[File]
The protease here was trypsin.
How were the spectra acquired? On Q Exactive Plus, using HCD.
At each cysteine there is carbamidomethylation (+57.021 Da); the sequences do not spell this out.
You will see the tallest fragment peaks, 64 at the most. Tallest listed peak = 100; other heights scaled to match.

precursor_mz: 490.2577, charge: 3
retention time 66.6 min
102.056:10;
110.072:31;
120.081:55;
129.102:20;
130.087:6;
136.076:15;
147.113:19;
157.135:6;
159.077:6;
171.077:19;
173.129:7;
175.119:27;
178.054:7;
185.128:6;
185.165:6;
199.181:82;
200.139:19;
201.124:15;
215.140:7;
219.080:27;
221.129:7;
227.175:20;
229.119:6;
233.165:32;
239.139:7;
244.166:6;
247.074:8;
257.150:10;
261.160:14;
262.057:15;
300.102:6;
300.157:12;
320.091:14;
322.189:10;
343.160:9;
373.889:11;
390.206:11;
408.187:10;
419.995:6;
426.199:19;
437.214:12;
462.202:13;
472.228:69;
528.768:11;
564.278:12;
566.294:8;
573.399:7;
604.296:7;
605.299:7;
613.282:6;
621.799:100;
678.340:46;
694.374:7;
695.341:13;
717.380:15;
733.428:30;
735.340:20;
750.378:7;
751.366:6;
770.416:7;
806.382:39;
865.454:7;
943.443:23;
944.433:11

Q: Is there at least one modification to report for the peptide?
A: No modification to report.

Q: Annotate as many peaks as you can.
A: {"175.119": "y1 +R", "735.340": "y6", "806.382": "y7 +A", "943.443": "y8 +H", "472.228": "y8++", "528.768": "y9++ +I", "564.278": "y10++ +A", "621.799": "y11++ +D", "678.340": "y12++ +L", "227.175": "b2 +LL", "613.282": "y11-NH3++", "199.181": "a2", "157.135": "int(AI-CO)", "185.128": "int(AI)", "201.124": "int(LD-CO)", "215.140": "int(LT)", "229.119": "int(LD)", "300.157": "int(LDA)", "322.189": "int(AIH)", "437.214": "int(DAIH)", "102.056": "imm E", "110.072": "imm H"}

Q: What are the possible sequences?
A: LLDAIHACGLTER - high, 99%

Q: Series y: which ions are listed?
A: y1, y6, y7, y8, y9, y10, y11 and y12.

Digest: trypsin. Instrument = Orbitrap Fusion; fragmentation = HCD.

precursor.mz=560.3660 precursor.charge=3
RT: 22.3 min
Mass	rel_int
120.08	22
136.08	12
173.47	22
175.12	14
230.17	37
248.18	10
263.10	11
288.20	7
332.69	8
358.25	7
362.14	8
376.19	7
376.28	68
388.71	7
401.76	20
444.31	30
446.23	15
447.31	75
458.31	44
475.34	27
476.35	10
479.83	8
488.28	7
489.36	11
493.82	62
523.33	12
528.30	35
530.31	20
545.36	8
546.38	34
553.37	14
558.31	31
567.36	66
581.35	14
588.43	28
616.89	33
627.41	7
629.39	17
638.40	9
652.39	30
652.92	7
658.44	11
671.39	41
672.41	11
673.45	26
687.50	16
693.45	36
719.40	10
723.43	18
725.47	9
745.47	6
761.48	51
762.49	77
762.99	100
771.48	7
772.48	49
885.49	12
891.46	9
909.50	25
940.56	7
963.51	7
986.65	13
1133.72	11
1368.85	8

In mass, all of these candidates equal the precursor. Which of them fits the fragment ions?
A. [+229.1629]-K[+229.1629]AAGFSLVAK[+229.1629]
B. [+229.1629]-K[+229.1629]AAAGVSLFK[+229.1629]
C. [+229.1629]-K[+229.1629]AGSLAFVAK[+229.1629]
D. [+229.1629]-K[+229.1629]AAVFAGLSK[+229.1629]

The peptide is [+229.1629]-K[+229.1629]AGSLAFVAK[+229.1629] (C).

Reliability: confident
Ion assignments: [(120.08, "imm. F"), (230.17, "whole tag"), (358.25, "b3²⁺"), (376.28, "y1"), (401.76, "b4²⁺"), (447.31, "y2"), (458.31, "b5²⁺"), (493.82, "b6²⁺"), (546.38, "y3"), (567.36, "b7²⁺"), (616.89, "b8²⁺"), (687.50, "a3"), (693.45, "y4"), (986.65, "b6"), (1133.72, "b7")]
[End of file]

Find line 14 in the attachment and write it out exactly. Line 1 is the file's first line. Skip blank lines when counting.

157.135:6;